“I have always associated such delayed actions [retardement]with the experience of the photographer. Not with photography but with the photographic experience of an “image hunter”. Before the snapshot or instamatic [instantané] that, from the lens or objective, freezes for near eternity what is naively called an image, there would thus be this delayed action…this delayed action always gets woven within me along the lines of two Athenian threads: photography (the writing of light–is there a word more Greek?) and the enigmatic thought of the aiōn…an incessant space of time…The intriguing possibility of a delayed action gets woven or plotted out in advance along the lines of these threads. Incessantly.” Derrida, Athens, Still Remains. 17-19.
A slight cop-out to respond to Adam’s provocative thoughts on ontological connections between the process of cinema and “reception” with a snap-shot of Derrida’s receptions of snap-shots of Athens and snap-shots of Socrates. But this incessant cop-out-snap-shot-delay of a quote re-emphasizes how “reception” seizes, like a snap-shot, a writing-of-light which incessantly replots, re-burns, its place. A shot in the dark?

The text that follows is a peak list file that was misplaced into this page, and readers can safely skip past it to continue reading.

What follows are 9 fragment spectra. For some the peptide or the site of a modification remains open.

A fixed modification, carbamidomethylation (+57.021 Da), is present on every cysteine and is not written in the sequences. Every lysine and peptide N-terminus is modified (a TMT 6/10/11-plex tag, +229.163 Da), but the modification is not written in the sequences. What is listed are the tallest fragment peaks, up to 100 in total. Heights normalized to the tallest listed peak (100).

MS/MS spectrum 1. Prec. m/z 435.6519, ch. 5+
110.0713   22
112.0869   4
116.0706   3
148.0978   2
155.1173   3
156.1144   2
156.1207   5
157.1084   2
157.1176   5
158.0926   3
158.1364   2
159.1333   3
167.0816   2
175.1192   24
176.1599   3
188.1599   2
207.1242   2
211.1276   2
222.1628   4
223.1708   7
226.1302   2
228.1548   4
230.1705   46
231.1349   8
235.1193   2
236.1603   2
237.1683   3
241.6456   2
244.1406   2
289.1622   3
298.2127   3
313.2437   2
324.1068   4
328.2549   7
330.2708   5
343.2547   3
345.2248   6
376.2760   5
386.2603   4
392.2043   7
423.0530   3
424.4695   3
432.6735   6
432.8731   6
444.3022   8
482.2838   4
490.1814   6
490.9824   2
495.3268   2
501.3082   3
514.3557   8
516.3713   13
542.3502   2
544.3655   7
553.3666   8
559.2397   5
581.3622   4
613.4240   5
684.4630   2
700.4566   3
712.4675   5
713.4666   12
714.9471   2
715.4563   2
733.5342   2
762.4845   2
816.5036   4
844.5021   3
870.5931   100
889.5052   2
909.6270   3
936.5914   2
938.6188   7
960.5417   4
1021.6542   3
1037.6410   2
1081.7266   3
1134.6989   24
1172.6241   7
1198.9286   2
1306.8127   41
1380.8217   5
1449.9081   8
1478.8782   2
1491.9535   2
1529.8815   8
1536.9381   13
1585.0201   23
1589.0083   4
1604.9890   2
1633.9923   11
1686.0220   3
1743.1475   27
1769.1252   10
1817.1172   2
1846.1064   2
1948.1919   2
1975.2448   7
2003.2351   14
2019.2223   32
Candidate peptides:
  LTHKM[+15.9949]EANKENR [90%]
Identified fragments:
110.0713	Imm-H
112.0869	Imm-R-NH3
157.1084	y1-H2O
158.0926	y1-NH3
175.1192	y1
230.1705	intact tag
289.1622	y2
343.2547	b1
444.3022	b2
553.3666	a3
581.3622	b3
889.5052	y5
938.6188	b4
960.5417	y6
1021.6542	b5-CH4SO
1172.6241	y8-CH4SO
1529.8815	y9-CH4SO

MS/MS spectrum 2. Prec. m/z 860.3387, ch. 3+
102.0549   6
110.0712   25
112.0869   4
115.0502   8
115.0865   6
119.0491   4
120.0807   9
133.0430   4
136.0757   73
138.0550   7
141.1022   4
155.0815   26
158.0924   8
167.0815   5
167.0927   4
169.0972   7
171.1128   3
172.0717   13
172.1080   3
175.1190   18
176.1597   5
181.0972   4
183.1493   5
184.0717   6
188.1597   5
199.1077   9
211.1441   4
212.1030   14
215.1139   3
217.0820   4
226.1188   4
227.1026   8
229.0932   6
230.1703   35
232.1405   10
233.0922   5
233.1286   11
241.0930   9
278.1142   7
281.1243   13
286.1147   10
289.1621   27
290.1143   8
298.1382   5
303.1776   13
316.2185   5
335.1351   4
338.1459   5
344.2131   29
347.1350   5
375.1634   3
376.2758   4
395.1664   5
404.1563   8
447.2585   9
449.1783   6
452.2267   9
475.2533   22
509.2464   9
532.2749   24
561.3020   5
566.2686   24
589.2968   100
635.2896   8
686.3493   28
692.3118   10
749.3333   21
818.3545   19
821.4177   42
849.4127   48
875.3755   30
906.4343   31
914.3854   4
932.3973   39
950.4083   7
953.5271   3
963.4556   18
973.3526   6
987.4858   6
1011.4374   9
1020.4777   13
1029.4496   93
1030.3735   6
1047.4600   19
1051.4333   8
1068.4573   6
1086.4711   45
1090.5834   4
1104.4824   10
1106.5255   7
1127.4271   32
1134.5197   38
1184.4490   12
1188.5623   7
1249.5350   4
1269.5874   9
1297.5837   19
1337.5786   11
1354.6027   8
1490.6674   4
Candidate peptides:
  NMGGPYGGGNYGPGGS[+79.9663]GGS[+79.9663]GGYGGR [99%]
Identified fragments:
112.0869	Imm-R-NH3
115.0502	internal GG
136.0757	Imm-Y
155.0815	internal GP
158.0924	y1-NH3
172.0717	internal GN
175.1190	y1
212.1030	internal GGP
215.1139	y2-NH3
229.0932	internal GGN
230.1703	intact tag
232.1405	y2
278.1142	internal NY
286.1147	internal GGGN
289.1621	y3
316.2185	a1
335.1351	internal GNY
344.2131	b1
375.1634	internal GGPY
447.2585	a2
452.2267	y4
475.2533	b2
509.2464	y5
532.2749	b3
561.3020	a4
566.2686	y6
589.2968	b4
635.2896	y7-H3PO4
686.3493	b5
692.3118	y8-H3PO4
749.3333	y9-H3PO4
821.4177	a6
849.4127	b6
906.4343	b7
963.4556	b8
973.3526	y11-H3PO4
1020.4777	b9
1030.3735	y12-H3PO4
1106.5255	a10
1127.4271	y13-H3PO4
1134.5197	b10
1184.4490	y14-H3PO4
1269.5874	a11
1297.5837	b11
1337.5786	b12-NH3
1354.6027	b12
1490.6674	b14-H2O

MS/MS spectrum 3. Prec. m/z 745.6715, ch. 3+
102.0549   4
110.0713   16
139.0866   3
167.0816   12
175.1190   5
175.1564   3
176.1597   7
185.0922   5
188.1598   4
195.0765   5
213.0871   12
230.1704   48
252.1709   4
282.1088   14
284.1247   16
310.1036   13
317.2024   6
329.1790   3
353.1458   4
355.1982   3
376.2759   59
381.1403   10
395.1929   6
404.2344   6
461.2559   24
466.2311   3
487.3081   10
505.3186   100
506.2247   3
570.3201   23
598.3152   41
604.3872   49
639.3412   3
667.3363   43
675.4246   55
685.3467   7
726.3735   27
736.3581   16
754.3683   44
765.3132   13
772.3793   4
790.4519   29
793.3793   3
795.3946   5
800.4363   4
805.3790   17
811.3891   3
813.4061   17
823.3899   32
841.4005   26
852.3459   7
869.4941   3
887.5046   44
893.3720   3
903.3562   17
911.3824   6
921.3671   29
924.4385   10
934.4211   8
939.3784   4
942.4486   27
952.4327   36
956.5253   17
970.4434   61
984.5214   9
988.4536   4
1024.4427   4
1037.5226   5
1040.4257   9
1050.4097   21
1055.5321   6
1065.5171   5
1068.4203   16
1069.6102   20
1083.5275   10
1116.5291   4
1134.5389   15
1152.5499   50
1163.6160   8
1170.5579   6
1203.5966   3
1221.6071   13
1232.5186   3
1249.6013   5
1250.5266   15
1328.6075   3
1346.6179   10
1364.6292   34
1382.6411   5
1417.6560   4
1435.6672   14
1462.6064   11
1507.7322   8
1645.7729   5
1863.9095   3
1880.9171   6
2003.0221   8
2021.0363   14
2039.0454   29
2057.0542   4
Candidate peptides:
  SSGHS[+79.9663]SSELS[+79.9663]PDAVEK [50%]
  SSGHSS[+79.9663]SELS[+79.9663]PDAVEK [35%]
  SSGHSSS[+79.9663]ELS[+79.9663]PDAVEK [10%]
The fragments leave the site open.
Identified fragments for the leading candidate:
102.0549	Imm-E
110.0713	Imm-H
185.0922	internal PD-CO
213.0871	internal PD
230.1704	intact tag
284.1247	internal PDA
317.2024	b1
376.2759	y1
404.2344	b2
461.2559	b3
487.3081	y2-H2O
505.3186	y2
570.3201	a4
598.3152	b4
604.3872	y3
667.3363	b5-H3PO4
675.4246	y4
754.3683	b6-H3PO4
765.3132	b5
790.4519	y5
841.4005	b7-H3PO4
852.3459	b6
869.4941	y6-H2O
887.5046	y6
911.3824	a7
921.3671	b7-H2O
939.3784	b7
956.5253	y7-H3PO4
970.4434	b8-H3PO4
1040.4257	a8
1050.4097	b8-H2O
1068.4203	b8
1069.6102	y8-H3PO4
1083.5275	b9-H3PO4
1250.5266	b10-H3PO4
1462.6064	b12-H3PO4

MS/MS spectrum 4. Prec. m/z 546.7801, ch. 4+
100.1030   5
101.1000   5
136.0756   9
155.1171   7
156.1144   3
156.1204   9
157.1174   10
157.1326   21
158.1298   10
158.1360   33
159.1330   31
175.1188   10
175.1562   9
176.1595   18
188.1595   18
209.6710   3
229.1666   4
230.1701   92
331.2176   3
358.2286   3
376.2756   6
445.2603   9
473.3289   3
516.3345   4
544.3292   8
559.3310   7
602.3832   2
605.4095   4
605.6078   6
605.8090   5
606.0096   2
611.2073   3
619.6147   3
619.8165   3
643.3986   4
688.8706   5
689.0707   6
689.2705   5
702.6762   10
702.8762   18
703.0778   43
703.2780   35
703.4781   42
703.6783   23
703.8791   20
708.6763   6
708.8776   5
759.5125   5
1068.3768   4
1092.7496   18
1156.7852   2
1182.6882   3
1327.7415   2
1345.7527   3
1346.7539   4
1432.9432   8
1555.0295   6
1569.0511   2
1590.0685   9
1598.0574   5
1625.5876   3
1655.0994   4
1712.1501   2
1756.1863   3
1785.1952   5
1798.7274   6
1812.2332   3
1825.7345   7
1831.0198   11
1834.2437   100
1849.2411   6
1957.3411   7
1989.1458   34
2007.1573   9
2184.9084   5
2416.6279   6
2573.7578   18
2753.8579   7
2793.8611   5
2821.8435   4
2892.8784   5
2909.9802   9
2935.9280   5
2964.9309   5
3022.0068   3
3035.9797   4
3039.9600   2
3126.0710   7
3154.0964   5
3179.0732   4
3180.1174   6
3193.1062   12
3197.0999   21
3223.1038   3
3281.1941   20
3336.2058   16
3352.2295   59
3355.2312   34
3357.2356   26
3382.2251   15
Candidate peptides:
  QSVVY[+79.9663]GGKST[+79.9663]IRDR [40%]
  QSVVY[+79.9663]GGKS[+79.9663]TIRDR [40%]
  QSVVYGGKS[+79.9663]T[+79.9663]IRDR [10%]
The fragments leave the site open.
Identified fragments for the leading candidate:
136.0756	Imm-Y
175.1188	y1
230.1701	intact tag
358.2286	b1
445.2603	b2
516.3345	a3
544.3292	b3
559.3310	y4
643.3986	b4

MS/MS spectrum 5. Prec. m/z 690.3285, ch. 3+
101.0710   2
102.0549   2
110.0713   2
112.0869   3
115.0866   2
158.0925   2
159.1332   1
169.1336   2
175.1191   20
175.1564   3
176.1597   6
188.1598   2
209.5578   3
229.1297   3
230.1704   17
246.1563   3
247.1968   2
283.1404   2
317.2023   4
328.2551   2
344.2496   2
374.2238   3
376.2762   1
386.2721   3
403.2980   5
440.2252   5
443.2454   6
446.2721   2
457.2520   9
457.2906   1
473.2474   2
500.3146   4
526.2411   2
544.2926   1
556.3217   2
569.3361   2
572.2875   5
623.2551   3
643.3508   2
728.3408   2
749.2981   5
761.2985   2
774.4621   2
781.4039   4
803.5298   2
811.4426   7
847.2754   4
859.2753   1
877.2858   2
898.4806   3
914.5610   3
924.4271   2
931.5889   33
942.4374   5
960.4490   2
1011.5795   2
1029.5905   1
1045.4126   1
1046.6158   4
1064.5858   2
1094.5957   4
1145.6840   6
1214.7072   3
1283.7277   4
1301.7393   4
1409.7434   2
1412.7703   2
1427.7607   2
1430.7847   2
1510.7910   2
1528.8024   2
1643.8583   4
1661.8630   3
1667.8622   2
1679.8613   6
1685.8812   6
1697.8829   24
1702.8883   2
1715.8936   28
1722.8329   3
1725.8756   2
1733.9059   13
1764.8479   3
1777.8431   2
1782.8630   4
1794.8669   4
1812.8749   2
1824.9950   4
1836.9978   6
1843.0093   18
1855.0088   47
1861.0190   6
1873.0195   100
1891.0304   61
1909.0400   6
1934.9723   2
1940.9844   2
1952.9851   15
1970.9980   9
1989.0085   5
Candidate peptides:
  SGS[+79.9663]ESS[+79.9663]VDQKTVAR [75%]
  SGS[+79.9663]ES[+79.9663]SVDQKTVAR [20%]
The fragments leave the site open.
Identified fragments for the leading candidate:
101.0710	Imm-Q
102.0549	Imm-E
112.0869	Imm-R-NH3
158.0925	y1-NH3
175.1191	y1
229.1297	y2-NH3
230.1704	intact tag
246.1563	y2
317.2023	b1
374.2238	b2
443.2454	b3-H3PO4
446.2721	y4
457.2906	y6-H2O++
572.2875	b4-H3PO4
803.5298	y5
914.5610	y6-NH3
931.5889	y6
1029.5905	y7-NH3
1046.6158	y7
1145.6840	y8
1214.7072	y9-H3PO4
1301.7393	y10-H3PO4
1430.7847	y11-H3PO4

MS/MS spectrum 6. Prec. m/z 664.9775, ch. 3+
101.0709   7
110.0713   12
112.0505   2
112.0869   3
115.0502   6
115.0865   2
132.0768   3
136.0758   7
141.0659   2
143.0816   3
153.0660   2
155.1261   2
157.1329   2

More burning, does this language of photographic technologies risk at a violence of abstraction; a “head-shot” beheaded? Maybe the negatives of reception and photography double expose each other.
“An important principle of exposure is reciprocity.” (Wikipedia “Exposure (Photography”)
Photographic reciprocity names a relationship between light and time; the intensity and duration of light, and the reactions with/on sensitive materials.